My recent letters to the Adjutant-General will show the general status of affairs in this expedition. We hold the whole coast from North-Edisto, S. C., to Saint Augustine, Fla. Rapid preparations are being made for the reduction of Fort Pulaski, Ga., and the Savannah River is occupied with a sufficient force to cut off all communications and supplies from Savannah.
The attack of Savannah, for which we have been making preparations, has been given up, by direction of Major-General McClellan.
The fire will be opened on Pulaski as soon as all the material has arrived from the North.
I have left Brigadier-General Wright with three regiments and two sections of light artillery, in the occupation of Fernandina, Jacksonville, and Saint Augustine, with the hope and expectation that by judicious management East Florida will soon be regenerated.
No operations can be made on the main of South Carolina, and Georgia for the want of proper means of transportation-viz, light-draught steamers, boats, and wagons-which have all failed to reach here, notwithstanding early and repeated requisitions for them. Now, indeed, that our forces have become so much scattered in the occupation of so extensive a coast, more troops will be required for any extensive inland operations.
Very respectfully, your obedient servant,
T. W. SHERMAN,
Jacksonville, Fla., March 27, 1862.
Lieutenant Colonel LOUIS BELL,
COLONEL: I have to acknowledge the receipt this evening of you two letters of the 26th and 27th instant, respectively; also yours of the 23rd, forwarded by the dispatch schooner Azalea.*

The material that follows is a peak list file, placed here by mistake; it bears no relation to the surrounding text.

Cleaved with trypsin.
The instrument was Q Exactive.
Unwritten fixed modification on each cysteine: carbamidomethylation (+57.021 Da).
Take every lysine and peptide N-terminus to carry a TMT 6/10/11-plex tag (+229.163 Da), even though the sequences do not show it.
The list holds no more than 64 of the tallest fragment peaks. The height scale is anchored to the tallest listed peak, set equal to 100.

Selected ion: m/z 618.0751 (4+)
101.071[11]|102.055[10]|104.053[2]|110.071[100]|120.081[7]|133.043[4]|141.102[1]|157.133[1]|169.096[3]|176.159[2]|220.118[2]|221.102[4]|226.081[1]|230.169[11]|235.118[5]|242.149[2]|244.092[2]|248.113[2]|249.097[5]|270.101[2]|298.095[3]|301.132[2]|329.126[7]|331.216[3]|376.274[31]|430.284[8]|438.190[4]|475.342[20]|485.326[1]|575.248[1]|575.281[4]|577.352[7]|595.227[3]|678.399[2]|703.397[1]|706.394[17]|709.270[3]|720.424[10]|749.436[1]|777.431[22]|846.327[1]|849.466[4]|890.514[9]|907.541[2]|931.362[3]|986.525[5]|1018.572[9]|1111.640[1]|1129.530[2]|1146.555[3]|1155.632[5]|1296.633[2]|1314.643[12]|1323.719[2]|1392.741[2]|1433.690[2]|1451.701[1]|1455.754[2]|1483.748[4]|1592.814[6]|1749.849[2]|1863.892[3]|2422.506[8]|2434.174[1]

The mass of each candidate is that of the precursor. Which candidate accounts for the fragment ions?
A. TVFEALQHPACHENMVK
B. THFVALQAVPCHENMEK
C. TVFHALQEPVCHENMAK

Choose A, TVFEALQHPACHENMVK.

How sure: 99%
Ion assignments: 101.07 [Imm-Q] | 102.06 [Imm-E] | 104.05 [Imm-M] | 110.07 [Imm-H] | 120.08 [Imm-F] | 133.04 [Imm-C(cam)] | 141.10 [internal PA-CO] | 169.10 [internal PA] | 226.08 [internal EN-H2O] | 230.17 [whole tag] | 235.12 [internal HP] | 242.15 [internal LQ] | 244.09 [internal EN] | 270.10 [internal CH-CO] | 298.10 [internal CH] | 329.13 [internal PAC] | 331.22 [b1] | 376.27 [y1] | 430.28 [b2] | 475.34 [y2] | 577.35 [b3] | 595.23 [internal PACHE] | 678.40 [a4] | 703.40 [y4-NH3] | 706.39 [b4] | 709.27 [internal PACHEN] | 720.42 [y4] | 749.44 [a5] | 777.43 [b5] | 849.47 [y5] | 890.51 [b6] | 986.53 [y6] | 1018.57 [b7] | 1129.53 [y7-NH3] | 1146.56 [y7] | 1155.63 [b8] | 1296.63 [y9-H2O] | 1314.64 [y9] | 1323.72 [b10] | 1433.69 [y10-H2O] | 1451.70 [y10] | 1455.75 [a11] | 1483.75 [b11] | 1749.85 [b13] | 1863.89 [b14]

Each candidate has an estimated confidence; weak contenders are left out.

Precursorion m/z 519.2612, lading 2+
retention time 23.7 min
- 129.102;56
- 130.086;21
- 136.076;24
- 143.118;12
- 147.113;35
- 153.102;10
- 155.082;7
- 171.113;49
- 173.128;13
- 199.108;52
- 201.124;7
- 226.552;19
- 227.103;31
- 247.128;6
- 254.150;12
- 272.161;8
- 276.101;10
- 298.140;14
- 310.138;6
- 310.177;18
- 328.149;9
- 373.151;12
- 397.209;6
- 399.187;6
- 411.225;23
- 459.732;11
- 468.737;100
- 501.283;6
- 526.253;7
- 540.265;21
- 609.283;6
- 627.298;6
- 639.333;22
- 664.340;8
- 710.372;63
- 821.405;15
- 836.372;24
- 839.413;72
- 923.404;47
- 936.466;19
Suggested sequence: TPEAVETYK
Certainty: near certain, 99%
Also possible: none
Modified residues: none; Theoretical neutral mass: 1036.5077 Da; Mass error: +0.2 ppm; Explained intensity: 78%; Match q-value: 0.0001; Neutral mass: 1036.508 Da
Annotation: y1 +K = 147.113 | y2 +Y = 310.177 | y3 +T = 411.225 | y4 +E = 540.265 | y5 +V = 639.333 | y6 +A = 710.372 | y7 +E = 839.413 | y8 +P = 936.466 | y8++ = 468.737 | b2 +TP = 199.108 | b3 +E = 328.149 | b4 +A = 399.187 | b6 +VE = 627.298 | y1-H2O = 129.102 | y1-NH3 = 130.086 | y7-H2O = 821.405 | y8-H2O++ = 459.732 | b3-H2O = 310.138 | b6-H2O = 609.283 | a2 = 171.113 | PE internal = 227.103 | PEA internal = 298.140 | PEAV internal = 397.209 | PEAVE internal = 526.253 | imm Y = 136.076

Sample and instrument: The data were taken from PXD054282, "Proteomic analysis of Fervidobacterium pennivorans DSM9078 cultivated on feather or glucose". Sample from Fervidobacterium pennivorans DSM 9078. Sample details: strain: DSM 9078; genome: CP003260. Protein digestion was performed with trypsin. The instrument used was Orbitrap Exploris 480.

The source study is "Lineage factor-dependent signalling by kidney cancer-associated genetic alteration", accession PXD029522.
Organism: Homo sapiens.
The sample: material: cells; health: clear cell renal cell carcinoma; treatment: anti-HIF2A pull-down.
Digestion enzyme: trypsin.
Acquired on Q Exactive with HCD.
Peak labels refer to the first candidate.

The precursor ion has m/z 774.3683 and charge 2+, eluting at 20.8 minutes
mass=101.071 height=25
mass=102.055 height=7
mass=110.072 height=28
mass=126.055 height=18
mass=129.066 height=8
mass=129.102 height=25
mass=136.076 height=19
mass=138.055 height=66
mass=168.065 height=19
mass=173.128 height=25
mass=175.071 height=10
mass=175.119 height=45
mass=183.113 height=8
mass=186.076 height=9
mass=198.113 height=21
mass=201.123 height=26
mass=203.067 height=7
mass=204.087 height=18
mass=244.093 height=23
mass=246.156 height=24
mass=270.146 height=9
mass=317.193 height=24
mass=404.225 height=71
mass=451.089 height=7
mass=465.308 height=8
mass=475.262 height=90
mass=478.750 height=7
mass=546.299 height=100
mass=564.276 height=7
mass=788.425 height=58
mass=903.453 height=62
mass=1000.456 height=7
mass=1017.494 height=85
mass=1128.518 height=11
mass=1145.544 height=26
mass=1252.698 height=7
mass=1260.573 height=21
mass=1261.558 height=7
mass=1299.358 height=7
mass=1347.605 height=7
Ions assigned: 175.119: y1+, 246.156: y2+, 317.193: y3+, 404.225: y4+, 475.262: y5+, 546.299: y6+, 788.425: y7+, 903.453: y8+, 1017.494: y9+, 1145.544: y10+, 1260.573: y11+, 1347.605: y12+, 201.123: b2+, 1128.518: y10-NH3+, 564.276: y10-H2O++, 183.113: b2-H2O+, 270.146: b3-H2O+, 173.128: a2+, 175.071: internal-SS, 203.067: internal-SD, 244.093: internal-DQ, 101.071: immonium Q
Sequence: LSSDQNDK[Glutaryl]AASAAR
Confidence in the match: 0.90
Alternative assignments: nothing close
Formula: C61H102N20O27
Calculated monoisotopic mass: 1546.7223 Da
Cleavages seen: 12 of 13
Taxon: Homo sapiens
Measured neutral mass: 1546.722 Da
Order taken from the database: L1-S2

I much regret that at present I do not see how any of the force at this post or at Fernandina can be spared to re enforce your command. Here our force is not too great for our own security against the force the enemy could readily bring if he were disposed to attack us, unprovided as we are with defenses of any kind, and with a long line, which we must picket for our own safety. Neither is the force at Fernandina too large, seeing that the fort at that point is of little moment.
I look upon your position as the most secure by far of either of the three posts, even with your present small force, in view of the defensible condition of Fort Marion, now that you have so successfully established the heavy ordnance on the work.
It is not doubt true that you cannot with your present strength successfully defend the town from any attempt in force against it; and I should therefore advise that you confine your undertakings mainly to the fort and its surroundings, leaving the defense of the place, to some extent, at least, to the inhabitants. Give the people to understand that they are to help themselves, and that you will then aid them. This, at any time, is all they could demand. In their present attitude, judging from your views as to their want of loyalty, it is more than they have a right to expect.
*None of these found.